The sacked RJs at a press conference in Kolkata (photo: The Hindu)
All India Radio (AIR) has put its foot in its mouth. Well, not literally, but the state-owned broadcaster has shown that it cares little for merit or for that matter, subtlety. Its arbitrary approach to contract staff – who are called ‘casual’, as opposed to permanent staff – was on display last week in the callous manner in which it fired its contract radio jockeys simply because it felt they were too old – over 35 years of age. AIR has now been forced to back down because these ‘old’ RJs protested, but not before the absurdity of what passes as management at the broadcaster was made abundantly clear.
The saga began last October when a communiqué was issued at the AIR station in Kolkata, signed in the name of AIR Director-General Fayyaz Sheheryar, that in order to “infuse freshness in the presentation of programmes on FM Rainbow and FM Gold”, RJs should be a maximum of 30 years old. Then in December 2013, the same management decided to be magnanimous and increased the limit to 35 years. In typical bureaucrat-speak, there was no mention of quality or experience, only of age.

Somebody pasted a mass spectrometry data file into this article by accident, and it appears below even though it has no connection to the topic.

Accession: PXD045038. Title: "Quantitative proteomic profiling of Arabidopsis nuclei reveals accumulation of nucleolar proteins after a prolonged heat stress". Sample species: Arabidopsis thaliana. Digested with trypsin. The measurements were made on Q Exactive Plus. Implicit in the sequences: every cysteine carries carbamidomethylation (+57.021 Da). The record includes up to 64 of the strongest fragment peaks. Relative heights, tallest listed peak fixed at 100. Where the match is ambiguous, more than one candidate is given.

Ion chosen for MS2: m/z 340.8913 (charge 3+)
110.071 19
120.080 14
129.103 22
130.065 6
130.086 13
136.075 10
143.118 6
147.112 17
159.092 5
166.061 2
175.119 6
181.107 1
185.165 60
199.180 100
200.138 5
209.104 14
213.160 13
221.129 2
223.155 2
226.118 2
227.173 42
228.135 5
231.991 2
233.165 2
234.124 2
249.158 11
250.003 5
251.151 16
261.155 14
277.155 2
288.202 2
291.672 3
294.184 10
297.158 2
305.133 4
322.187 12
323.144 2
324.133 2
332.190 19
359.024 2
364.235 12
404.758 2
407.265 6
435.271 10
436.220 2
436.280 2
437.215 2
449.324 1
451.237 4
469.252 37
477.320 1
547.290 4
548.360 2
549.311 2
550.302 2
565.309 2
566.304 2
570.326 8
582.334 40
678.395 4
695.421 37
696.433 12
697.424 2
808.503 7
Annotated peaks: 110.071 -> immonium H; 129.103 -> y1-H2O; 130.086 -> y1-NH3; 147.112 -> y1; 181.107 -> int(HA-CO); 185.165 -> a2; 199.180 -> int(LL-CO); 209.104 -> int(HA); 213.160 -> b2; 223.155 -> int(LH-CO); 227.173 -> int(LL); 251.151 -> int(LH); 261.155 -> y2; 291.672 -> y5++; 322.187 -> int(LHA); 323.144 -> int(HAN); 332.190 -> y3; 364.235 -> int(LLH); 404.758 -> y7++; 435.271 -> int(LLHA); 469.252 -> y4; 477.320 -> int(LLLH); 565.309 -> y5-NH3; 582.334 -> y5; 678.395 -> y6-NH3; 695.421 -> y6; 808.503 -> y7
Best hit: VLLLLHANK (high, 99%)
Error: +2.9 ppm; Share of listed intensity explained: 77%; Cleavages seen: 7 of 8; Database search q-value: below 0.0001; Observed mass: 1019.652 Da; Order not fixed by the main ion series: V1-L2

The aging RJs hurriedly formed an association, the AIR Broadcasters' Welfare Association, Kolkata (AIRBWAK) and approached the Central Administrative Tribunal (CAT), which issued a stay on the management’s plans till August 8.
Sure enough, from midnight on August 9 around 100 RJs in Kolkata found themselves out of work.
"It is absolutely irrational to terminate our services just because we have crossed 35. There is no scientific reasoning that says that once a person crosses 35, the voice modulation ceases to sound good. Moreover, most of us feed our families from our income. About 85% of us are women," said Avantika Ghosh, honorary general secretary, AIRBWAK.
"This age limit is being experimented on us so as to test if it can be worked out in other cities too," claimed AIRBWAK member Amitava Bhattacharya.
In response, an AIR official defended the plan. “FM programmes are primarily aimed at youngsters. At times, we received complaints that our jockeys are very boring and too mature for the programmes they present,” he told The Hindu.
Once the out-of-work RJs began complaining, however – they held a press conference in Kolkata – AIR began receiving bad press over its move, forcing the management to take a “sympathetic view” and relent on the initial plan.
AIR has now agreed to allow RJs above 35 years to play on in its FM programmes if they pass a voice test and do not sound “too mature and boring”.
“We have no plans whatsoever to sack anybody. We will conduct a voice test for all and ensure each casual radio jockey and announcer gets a chance to prove their versatility in front of the microphone,” AIR DG Sheheryar told The Hindu newspaper.
Again, a bureaucrat’s way of solving the problem: allow the oldies to stay, but first make them pass a test.